Re:This is what easy over safe design gets ya (0)

Anonymous Coward | about 3 years ago | (#37401096)

I've got it. Let's put out locked bootloaders like they have on phones. That seems to go over very well with phone users (not).

Re:This is what easy over safe design gets ya (1)

fnj (64210) | about 3 years ago | (#37400520)

Why? If it works during testing, but it turns out later to be not perfect, just put reinitialization code into the updates that change the code that comes AFTER that point. How the christ do you think we used to do it before they even used flash memory?

Re:This is what easy over safe design gets ya (1)

grimmjeeper (2301232) | about 3 years ago | (#37400620)

And how do you propose the units in the field get fixed? Or do they just need to pitch them and buy new ones?

BIOS on user-replaceable mask ROM (1)

tepples (727027) | about 3 years ago | (#37400716)

And how do you propose the units in the field get fixed?

Put the BIOS image on a microSD mask ROM. Then open the case, snap out the old BIOS card, insert new BIOS card, close the case.

Re:BIOS on user-replaceable mask ROM (1)

grimmjeeper (2301232) | about 3 years ago | (#37400786)

Yeah, let me know how well that sells to the general public.

"What do you mean I have to open up my computer?!? That's going to void the warranty!!!"

Re:BIOS on user-replaceable mask ROM (1)

maxwell demon (590494) | about 3 years ago | (#37400924)

Yeah, let me know how well that sells to the general public.

"What do you mean I have to open up my computer?!? That's going to void the warranty!!!"

And reflashing the BIOS doesn't?

Re:BIOS on user-replaceable mask ROM (1)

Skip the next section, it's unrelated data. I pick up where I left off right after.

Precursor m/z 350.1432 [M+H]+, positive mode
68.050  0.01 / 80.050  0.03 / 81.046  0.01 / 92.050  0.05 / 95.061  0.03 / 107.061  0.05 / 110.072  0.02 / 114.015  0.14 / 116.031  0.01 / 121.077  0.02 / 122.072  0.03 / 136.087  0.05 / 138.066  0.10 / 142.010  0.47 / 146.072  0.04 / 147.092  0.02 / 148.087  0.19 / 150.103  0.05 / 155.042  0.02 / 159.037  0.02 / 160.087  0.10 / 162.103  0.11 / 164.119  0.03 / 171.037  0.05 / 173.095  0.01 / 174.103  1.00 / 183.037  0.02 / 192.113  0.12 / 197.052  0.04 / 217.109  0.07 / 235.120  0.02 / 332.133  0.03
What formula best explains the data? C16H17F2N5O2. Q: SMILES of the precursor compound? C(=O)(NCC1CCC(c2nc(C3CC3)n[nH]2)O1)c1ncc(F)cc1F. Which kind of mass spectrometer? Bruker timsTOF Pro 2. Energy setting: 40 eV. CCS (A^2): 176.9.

tepples (727027) | about 3 years ago | (#37401062)

Most people don't replace CPUs or do anything that would require adding features to the BIOS. And if the PC is still warranted, bring it into an authorized repair shop and a tech will snap in the new BIOS card for you.

Re:This is what easy over safe design gets ya (1)

fnj (64210) | about 3 years ago | (#37400946)

Read the whole thread. The idea is to have the BIOS on day one good enough to be failsafe getting to a state where it has a working video and keyboard can at least boot a floppy, CD, or USB stick. Nothing else. It's even conceivable that you don't guarantee the video and keyboard work, but as long as you can boot a DOS media with autoexec.bat you can get the reflashing accomplished.

Do you really think that's not possible? Funny; the PC and the AT could do better than that.

Re:This is what easy over safe design gets ya (4, Informative)

grimmjeeper (2301232) | about 3 years ago | (#37401168)

Given that I've worked for a major CPU company and worked with the BIOS developers on more than one occasion as they debugged problems, I think I can say with some confidence that the modern BIOS is more complex by several orders of magnitude over the primitive BIOS you would find in a PC and AT machine. This explosion in complexity means that it's just not financially possible to fund the development to have a flawless BIOS right out of the gate. There are just too many permutations to consider when developing the system to test them all. And even if you did get a "perfect" BIOS out the door, the chips on the board are so much more complex that they never leave the factory without flaws. Ever. And sometimes you just don't find them until they're in the field and you need to supply a workaround.